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Doing the Right Thing: Recognizing Your Limits

ROBERT E. SOHR, CPA, NYSSCPA Professional Ethics Committee
Published Date:
Aug 13, 2014

We CPAs can do it all. We meet rigorous academic standards, taking courses (now at least 150 credit hours worth) in accounting, auditing, business law, finance and economics. We pass a strenuous exam—considered by some to be among the toughest in the world—and gain meaningful work experience under the guidance of veteran accountants. With all that training, there’s nothing we can’t tackle. Right?


Part of being a trusted professional is recognizing that there are limits to your knowledge and expertise. In fact, given the slew of rules and regulations issued by governmental authorities at the federal, state and local levels, and the explosion of information from an array of regulators and standards setters, there’s no way you could master it all.

However, throughout several years of service on the NYSSCPA’s Professional Ethics Committee (PEC), I’ve seen cases where CPAs render deficient audit services to their clients because they didn’t have the required skill set or expertise. When the CPA is asked about his or her poor judgment, during the subsequent ethics investigation, the response is usually, “I was unaware of the specialized requirements. My clients asked me to perform a service that was new to me. I won’t render that service ever again.”  But it’s too little, too late—the ethics violation has already occurred, and innumerable hours have already been spent (which I can almost guarantee will not be billable) responding to the referring agency. On top of that, you also have an unhappy client! So, the question to ask yourself is, “What should I do if my client wants me to perform a service for which I have had little or no recent experience?”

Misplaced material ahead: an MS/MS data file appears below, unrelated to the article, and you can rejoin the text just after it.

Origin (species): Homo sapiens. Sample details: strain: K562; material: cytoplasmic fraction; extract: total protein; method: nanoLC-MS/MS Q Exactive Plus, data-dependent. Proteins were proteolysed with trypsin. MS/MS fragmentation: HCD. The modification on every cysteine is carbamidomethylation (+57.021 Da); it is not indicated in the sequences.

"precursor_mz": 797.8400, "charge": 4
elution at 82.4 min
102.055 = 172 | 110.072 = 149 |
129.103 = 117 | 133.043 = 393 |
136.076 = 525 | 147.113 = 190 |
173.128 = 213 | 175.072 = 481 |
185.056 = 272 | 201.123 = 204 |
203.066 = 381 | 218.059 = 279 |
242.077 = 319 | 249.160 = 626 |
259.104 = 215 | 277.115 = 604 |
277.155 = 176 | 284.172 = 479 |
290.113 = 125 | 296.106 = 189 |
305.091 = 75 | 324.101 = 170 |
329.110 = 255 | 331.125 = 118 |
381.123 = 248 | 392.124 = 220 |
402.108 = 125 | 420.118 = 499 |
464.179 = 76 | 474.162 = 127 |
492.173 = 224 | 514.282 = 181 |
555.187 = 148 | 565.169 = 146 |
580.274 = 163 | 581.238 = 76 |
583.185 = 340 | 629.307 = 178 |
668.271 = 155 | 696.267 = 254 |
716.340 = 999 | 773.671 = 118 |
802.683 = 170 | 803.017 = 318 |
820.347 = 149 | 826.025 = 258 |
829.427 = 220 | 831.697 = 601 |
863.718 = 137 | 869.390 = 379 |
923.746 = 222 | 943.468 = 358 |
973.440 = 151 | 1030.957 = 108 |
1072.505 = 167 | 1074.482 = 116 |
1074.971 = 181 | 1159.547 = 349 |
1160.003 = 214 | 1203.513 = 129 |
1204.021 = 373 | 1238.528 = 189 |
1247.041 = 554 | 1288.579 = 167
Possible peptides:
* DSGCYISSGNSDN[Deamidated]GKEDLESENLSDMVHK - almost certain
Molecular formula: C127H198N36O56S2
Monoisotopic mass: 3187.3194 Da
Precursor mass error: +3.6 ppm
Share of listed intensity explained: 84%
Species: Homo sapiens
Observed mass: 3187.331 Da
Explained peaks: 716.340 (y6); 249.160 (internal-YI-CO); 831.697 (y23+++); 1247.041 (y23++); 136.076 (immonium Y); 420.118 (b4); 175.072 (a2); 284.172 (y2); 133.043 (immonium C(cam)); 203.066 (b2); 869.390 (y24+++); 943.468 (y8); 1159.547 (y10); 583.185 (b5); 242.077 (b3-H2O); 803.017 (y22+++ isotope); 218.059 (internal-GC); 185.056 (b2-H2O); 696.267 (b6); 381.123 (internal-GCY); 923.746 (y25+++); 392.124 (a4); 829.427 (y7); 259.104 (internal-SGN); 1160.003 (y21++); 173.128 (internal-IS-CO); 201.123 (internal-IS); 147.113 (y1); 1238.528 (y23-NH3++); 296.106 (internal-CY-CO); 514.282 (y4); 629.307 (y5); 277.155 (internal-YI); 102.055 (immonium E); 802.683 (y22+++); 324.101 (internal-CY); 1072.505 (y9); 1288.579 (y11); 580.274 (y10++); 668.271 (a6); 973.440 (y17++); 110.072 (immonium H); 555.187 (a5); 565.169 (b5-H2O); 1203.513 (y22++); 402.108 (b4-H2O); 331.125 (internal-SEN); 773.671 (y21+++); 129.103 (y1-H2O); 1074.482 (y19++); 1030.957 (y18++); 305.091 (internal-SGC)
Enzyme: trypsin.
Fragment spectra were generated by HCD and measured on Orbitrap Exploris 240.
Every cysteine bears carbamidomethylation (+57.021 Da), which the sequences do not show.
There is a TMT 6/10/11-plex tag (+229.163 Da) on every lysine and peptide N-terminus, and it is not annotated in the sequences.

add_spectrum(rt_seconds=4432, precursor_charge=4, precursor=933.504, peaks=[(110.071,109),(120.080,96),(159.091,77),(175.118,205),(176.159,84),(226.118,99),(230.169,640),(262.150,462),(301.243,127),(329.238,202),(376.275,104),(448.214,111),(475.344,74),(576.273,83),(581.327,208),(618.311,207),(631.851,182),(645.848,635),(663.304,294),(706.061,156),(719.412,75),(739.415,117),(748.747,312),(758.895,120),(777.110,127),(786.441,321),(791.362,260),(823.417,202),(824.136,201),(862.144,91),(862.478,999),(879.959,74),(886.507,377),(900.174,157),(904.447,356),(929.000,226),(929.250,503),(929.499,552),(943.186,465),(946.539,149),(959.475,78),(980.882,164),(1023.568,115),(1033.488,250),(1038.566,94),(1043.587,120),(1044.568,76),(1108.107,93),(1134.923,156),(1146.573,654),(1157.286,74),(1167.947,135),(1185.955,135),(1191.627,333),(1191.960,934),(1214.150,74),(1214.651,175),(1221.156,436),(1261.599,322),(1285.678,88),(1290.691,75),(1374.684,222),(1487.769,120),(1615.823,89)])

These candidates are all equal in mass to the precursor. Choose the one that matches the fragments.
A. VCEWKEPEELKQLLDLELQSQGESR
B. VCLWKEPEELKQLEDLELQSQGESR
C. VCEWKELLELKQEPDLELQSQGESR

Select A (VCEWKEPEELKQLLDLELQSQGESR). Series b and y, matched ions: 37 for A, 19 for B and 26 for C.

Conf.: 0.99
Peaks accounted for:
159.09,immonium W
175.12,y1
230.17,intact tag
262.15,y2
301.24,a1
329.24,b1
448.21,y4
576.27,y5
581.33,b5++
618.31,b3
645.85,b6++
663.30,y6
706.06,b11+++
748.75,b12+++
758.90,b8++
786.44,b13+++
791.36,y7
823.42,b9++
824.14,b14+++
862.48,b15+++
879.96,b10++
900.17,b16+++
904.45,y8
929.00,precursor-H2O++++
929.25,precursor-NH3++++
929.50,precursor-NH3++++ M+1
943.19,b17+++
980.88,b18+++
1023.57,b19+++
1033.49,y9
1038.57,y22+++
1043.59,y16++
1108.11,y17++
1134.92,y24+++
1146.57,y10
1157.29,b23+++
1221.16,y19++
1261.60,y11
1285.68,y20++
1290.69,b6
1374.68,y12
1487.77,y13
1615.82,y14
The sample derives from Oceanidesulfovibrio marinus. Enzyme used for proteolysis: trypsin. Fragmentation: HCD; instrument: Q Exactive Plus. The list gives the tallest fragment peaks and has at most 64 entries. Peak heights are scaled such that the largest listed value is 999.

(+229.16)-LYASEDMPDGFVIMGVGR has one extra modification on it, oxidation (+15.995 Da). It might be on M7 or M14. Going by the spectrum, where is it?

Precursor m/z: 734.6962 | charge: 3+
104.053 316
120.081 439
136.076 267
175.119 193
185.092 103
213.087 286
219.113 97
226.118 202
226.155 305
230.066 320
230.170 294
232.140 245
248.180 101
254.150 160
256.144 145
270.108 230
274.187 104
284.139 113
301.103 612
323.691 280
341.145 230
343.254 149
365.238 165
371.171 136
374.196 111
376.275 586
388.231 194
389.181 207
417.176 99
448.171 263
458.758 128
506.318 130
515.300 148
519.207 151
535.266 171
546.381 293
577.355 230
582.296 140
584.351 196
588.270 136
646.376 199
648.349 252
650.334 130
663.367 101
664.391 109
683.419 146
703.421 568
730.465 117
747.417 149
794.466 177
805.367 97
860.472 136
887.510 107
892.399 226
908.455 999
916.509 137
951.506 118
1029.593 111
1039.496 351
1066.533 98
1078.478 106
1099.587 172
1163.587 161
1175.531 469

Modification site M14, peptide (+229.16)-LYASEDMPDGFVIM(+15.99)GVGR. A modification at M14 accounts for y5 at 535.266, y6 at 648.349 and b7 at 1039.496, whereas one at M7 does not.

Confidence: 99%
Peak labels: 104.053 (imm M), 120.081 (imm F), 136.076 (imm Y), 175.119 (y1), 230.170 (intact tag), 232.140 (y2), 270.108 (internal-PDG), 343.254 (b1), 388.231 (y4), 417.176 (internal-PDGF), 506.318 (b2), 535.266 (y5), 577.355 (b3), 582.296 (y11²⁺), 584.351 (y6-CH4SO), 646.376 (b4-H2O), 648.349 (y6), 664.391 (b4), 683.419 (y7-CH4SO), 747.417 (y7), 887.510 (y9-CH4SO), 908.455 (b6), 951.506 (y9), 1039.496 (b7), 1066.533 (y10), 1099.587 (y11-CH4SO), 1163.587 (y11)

There are many ways to handle a client’s request when you don’t have the requisite training and experience. You can refer your client to a firm that does have the ability to perform the service excellently. After all, wouldn’t a referral resulting in quality service keep your client happy?

But, you may be thinking, “I don’t want to have another firm provide a service for my client!”  Well then, you will need to get the necessary training and experience—and that can be expensive. Alternatively, you can hire people with the necessary specialized skills or perhaps consider merging with another firm that has the expertise. This can be a sensible solution, particularly if you plan to grow your practice in the specialized area. You could also look for a joint venture partner to bring the necessary skills and experience to the table for one or a few specialized engagements. Either way, remember that you are responsible for providing adequate supervision and reviewing the specialized services being provided. Make sure you and the entire engagement team meet any specialized training necessary. (One such example is the specialized CPE—continuing professional education—required for Yellow Book engagements.)

So which way will your firm go?  If you want to keep things simple, limit your practice to services you are competent to perform. If you plan to expand into new service areas, develop your training programs now for you and your staff.  Either way, render all services in a professional and competent manner.
Maintain a high ethical standard for your firm. Make sure that all your dealings with regulators are friendly ones. Most of all, keep your clients happy by providing only quality professional services.

This article is for informational purposes only. For further guidance on professional issues, please see the AICPA Code of Professional Conduct.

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